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GO, SPEED RACER

 

picture - Speed RacerMovie Review

by Kevin Bowen

published May 9, 2008

 

Speed Racer

rated PG

now playing nationwide

 

I mean this well: Watching The Wachowskis’ Speed Racer is like taking a nostalgia trip back to 1982 for the otherworldly lavishness of Tron. It has that same extravagant visual pop, the same rocket-speed computer car races, fueled with 25 years worth of more advanced technology. The stunning candy-color animation resembles the pied wonderlands of fifties MGM musicals. It’s like someone handed Vincente Minnelli a Lite-Brite and a computer and told him to create a ripping summer action anime. Amazing is the only word.

 

The film is more than just an optical feast. It’s a radical dismemberment of space and time, defying and re-developing rules of cinematic physics. Witness the dazzling Casa Cristo car race, a long and winding chase across desert, mountains, and iced peaks, with the best Bond-villain weaponry ever crammed under a hood. The perspective snaps from one image to another, one place to another, one time to another, one person to another. It constantly re-invents the screen without ever confusing. Or relenting.

 

It’s true, the film should prune about 20 minutes; should rely less on the chubby boy Spridel and his chimp for sporadically effective comic relief; should have a plot with fewer points, that amounts to more than a Keith Olbermann anti-corporate screed. The film’s simple-hearted family story shouldn’t work, but it worked on me up until it kind of did. These are kitschy roles, but the talented actors (Christina Ricci, John Goodman, Susan Sarandon) never surrender to being in “only a summer movie.” Speed Racer is not an actor’s film, but they never act like it isn’t.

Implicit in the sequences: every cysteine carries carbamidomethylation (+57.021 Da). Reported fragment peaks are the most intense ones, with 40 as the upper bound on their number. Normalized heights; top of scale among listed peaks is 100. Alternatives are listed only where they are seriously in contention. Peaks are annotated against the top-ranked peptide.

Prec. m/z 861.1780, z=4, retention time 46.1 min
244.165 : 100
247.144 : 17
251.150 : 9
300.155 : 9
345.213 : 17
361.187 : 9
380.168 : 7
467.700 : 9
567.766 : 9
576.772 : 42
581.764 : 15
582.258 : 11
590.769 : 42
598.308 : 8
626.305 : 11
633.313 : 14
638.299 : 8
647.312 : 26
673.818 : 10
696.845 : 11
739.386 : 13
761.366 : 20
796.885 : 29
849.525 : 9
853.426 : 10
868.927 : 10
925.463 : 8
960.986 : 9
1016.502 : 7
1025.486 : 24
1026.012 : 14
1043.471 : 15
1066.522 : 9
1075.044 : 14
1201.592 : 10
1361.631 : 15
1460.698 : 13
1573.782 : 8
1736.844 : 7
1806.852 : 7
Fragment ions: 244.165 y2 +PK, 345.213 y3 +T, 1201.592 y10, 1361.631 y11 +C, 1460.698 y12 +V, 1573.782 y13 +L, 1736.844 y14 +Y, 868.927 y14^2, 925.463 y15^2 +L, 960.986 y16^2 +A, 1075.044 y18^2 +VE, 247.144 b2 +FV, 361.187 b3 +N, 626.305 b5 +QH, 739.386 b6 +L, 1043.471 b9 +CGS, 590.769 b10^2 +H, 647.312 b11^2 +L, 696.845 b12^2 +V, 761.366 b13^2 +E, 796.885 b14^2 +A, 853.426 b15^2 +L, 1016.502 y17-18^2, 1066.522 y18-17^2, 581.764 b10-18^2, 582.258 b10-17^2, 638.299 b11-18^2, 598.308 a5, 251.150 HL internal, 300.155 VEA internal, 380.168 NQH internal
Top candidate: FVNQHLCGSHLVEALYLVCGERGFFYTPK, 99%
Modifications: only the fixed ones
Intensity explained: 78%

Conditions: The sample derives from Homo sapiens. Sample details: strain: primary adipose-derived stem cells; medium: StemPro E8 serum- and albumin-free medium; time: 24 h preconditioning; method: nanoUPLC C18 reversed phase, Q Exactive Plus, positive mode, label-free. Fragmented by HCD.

Speed Racer resurrects the cult-classic cartoon, often credited as the first piece of visually striking Japanese anime to cross the Pacific. A baby-faced teen driving sensation, Speed Racer (Emile Hirsch), rises quickly through the ranks of the World Racing League. These races do not take place on skid-marked, gray-asphalt ovals. They zoom through neon-trimmed roller-coaster courses, with cars spinning, leaping, and burning megabyte rubber.

 

As an up-and-comer, evil corporate interests surround the family and try to pry Speed away from his home-based racing team. One headcase of a CEO suffers through family pancakes to whisk Speed to his Willy Wonka automotive factory. Little does the innocent Speed know that he and a group of fixers control the sport to prop up stock prices. The type of fixers who feed their enemies to rainbow colored piranhas. The type of piranhas who enjoy being well-fed pets.  

 

I’m sure there are critics ready to pummel it. Ready to claim it’s too much. Ready to don the uniforms of the Overkill Police, keeping the megaplexes safe for the next Judd Apatow movie with a no-sex-please- we’re-British visual style. As if the Wachowskis, those Matrix devils, have offended the cinematic gods by making their films visually revelatory. As if their hubris has awakened the volcano, and the lava is about to bury the village.

 

But what a volcano this is. Like Mother Nature’s ultimate show. Colorful, for sure. Explosive, too. Sometimes indiscriminate and destructive, but finally nourishing to the cinematic earth. At least as nourishing as Mike and Ikes can be.

 

kevinbowen @ stageandcinema.com

 

 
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